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Mathematics in the Montessori classroom is introduced from concrete to abstract. This logical method provides a great learning experience for children and allows them to begin to learn math concepts at a young age. Using Maria Montessori’s specially designed learning materials, children move from concrete to abstract understanding in the areas of numeration,  linear counting, operations and memorization of facts. Their exploration leads to mastery of abstract concepts such as fractions. 

We always talk about how the different areas of Montessori materials are connected and support each other. But how? The way Practical Life and Sensorial materials build and support foundational math skills are a great example. 

The pink tower is a Montessori material which teaches early-childhood mathematical concepts
Elementary Montessori Math Materials

Practical Life Preparation

Mastering the practical life materials is essential for the child to develop a foundation for all learning, including mathematical thinking. With lots of fine motor and gross motor practice in real life situations, the child develops coordination. By practicing skills on his own, the child gains a sense of independence and develops problem solving skills. When the child goes through all the steps of a complicated practical life activity, he develops great concentration and begins to understand sequence. Some great examples of how practical life activities help to develop specific mathematical skills are:

  • Opening and closing bottles with different sized tops develops pattern recognition skills.
  • Exploring keys and locks develops matching skills.
  • Using tongs and tweezers to transfer objects into separate bowls develops sorting skills. 
  • Learning and memorizing the steps of hand washing, dressing, table washing etc. develops ordering/sequencing skills.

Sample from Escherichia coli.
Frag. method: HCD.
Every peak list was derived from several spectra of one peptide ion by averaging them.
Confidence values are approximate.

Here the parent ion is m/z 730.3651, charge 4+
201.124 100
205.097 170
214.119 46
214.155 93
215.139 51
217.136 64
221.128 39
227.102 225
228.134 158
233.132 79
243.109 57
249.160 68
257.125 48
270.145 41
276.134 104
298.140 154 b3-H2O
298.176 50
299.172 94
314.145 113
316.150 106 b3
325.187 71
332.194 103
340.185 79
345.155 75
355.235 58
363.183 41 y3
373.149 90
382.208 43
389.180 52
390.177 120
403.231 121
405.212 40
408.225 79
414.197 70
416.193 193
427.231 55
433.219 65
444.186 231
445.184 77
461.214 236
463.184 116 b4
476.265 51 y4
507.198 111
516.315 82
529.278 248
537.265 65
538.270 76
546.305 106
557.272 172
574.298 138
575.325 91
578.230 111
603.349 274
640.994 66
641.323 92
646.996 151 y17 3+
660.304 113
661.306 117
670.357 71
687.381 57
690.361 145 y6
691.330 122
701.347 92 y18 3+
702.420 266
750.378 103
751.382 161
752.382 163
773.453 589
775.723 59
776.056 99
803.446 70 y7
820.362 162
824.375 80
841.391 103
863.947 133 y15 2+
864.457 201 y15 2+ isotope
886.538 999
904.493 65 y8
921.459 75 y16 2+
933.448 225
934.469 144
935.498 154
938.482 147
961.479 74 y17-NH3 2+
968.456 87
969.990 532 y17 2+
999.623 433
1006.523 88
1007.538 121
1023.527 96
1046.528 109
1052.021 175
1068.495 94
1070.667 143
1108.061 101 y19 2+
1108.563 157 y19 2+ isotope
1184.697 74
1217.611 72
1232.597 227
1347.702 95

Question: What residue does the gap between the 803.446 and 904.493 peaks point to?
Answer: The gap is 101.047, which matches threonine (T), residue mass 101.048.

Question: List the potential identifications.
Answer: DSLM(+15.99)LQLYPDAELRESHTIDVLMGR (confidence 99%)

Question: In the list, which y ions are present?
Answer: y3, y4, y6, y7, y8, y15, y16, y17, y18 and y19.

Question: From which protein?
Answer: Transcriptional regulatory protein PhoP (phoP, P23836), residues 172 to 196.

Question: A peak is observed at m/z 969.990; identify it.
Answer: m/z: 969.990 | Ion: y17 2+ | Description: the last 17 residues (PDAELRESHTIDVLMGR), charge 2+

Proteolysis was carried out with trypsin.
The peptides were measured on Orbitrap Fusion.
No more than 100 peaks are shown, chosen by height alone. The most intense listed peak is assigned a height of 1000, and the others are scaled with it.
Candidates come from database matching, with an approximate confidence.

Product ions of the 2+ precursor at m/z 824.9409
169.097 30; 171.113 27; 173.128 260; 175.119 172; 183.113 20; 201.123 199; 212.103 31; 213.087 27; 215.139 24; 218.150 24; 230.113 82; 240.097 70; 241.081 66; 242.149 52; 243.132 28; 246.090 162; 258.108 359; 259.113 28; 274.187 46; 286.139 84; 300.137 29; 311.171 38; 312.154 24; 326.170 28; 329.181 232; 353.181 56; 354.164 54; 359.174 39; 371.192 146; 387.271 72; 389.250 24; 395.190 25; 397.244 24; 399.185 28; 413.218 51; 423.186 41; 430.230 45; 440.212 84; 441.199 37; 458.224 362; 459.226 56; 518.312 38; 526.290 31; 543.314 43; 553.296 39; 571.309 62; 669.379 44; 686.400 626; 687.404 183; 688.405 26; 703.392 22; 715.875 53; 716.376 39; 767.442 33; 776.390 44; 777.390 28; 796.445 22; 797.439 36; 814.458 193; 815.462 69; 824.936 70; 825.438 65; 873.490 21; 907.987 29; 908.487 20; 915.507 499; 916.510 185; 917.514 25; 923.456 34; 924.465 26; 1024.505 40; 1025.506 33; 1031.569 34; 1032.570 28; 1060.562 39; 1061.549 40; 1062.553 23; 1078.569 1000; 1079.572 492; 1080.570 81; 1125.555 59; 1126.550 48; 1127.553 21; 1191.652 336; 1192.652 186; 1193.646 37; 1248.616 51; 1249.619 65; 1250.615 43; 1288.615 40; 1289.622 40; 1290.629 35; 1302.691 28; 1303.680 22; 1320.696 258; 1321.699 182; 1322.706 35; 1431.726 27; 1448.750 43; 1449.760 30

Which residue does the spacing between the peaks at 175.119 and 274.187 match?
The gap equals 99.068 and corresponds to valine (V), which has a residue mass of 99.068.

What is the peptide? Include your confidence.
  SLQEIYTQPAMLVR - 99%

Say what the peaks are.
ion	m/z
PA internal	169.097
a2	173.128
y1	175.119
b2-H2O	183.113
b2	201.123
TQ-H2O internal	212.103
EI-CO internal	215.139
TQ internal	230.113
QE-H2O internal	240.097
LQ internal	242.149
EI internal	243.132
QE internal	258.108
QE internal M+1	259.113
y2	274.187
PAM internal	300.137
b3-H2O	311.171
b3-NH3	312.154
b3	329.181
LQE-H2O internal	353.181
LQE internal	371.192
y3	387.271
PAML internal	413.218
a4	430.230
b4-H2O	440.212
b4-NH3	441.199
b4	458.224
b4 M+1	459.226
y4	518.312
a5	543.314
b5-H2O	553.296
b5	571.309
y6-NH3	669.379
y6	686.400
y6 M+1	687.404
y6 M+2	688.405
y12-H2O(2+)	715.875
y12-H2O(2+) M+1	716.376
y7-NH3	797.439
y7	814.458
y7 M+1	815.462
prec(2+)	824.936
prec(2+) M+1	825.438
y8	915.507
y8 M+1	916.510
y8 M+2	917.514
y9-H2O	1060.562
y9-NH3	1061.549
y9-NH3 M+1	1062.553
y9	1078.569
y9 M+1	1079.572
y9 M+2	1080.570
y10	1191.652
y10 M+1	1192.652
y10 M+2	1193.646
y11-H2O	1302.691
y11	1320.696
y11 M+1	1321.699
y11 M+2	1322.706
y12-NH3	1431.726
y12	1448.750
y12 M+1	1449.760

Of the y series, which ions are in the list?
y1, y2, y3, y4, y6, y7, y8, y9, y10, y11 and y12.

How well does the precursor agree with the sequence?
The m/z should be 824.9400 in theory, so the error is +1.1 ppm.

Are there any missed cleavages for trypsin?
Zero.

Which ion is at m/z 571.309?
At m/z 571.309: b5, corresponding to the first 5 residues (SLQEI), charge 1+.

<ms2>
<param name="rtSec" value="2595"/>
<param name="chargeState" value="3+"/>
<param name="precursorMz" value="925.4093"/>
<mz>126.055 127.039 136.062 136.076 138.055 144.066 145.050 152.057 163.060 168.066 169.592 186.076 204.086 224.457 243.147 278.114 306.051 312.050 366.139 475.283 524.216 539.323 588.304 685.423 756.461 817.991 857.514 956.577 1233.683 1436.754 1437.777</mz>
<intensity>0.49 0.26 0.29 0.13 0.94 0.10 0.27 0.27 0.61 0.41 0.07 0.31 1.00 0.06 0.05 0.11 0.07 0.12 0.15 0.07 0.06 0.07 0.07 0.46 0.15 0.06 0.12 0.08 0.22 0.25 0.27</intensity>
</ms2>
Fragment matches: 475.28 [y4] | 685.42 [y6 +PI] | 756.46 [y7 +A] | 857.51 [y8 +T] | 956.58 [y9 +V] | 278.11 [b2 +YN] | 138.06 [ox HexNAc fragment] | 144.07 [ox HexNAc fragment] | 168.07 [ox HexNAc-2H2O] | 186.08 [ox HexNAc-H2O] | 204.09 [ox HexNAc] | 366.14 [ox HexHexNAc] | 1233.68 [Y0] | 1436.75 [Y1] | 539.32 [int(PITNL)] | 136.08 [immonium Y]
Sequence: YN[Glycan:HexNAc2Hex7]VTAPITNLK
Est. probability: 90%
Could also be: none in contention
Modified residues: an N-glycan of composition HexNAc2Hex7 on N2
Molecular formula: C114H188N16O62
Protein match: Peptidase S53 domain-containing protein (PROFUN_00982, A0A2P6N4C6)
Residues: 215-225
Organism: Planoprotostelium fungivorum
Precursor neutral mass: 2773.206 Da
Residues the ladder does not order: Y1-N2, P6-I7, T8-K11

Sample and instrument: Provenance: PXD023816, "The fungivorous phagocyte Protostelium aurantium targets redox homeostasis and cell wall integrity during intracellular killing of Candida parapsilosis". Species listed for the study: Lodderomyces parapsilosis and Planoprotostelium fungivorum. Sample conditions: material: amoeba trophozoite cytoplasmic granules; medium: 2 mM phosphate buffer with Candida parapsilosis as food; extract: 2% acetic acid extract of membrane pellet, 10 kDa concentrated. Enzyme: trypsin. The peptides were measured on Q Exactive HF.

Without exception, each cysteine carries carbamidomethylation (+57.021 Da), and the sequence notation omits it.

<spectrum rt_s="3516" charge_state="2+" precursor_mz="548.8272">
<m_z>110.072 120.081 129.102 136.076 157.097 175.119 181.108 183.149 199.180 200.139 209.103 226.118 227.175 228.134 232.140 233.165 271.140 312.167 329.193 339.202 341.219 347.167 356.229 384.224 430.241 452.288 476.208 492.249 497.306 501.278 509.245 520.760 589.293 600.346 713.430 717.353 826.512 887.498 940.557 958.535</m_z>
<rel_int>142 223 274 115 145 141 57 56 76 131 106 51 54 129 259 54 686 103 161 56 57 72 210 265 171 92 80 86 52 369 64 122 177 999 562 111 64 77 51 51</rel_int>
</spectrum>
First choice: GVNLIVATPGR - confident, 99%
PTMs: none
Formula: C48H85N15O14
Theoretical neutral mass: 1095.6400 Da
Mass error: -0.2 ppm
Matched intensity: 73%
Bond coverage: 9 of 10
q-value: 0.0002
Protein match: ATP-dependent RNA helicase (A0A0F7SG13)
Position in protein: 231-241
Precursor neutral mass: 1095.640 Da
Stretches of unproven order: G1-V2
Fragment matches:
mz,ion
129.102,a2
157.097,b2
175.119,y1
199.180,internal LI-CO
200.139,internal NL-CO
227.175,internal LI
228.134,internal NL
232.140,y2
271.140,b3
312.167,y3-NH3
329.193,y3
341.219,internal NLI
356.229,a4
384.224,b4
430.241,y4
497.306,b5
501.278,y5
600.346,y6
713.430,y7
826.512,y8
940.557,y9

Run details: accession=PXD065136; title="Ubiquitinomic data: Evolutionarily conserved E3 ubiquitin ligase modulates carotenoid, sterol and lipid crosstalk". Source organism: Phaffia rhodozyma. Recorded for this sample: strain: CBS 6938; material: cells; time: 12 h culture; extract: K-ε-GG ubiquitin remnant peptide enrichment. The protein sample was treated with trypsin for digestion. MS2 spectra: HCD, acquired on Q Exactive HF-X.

Sensorial Preparation

Materials used in the Sensorial area are more directly connected to mathematics. The design of the “pink tower”, “brown stairs”, “red rods”, and “cylinder blocks” allow children to understand the concept of comparison; larger, smaller, longer, thicker which are largely used in mathematical thinking. Mastering these concepts through the senses helps students form deep and meaningful understanding. With the help of Montessori’s Sensorial materials, students are prepared to move on to master more abstract concepts like the mathematical operations and the decimal system. Some examples of how the Sensorial area activities help to develop mathematical skills are:

  • Ordering the colored cylinder blocks develops sequencing skills.
  • Using the geometric cabinet to explore and match shape insets with their frames serves as an introduction to geometry.
  • Arranging reds rods on a rug helps students understand scale (size) and develop number sense. 

One-to-One Correspondence

It often happens that when young children count actual objects, they say each number in sequence “1,2,3,4..”, however, they skip an object. One-to-One correspondence is being able to count the actual objects with the number words correspondingly. 

Montessori math materials

Tangible Montessori materials such as the short beads bars, spindle box, cards and counters, and golden beads provide so many hands-on opportunities to let children use their body to physically work through counting or calculations. A child in a Montessori environment can quickly master one-to-one correspondence and move on to more advanced math concepts. With such a solid foundation of working with Montessori math materials, children benefit greatly in their future mathematical learning.

Ms. Hong Dega, Lead Teacher, Primary Chinese Program